Britain and the EU have traditionally had a distant relationship, with Britain often choosing to keep an arm’s length from its continental partners. This inclination may soon become a political reality when the UK votes on whether to stay in the EU this June. In spite of this historical distance, many labor and employment laws in the UK such as those relating to maternity and paternity leave, discrimination, and work time bear the imprimatur of EU directives. Given Britain’s history with the European Union, it might appear that if the UK leaves the EU, changes in this area of the law will be broad and swift. However, the reality is that despite grumbling of bureaucratic red tape from Brussels, many of these laws have become integrated into British life, and should a “Brexit” occur, changes are likely to be gradual and narrowly tailored.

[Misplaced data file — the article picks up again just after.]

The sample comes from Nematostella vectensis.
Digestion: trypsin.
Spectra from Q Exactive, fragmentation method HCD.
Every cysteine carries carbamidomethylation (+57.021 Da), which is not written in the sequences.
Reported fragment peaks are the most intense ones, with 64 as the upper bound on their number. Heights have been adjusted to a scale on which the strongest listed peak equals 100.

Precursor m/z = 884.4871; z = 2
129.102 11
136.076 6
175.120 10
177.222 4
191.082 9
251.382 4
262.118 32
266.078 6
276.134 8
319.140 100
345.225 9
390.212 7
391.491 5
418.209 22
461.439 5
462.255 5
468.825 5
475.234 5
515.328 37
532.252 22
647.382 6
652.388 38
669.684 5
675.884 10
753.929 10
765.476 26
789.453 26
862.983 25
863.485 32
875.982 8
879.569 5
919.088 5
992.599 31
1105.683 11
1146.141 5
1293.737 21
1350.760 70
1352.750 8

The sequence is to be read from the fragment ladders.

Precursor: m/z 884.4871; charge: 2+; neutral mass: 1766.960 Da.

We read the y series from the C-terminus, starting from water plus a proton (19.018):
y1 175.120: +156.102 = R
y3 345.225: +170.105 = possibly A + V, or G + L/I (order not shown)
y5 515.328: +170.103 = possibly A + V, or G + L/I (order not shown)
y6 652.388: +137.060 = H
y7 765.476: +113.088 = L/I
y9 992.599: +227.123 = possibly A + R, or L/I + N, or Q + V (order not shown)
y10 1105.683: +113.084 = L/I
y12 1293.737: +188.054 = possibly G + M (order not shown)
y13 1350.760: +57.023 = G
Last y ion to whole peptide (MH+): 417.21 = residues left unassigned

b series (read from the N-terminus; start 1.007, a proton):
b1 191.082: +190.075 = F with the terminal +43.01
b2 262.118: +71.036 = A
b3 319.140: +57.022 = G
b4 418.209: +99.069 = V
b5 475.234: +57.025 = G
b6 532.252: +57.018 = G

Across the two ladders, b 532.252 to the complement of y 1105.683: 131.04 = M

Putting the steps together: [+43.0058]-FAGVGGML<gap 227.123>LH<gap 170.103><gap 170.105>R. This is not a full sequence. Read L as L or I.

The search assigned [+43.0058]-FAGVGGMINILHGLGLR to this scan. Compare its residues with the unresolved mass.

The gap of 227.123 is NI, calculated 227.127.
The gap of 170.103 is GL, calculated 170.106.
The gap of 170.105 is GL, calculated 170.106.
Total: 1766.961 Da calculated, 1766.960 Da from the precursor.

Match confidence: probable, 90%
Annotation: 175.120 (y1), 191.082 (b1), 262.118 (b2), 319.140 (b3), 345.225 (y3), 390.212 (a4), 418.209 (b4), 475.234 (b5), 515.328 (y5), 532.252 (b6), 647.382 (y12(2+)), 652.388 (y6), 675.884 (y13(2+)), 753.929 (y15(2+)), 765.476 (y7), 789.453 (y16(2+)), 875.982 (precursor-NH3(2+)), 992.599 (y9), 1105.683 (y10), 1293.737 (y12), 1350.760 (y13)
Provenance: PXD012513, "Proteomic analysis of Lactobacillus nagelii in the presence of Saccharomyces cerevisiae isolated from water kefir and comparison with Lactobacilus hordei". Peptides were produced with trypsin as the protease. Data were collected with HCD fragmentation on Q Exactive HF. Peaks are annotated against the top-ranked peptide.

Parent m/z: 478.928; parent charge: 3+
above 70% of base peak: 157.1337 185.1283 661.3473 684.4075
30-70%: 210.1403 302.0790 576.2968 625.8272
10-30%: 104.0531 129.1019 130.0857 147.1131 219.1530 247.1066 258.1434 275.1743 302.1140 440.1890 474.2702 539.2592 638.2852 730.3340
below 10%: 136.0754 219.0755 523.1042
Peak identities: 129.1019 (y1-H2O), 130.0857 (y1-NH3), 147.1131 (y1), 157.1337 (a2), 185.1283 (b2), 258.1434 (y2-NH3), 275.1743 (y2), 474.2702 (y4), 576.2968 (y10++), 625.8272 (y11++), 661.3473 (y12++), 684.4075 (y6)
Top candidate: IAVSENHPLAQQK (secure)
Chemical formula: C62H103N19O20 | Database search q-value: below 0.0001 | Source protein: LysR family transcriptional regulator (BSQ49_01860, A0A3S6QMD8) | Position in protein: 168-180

Posts in Britain.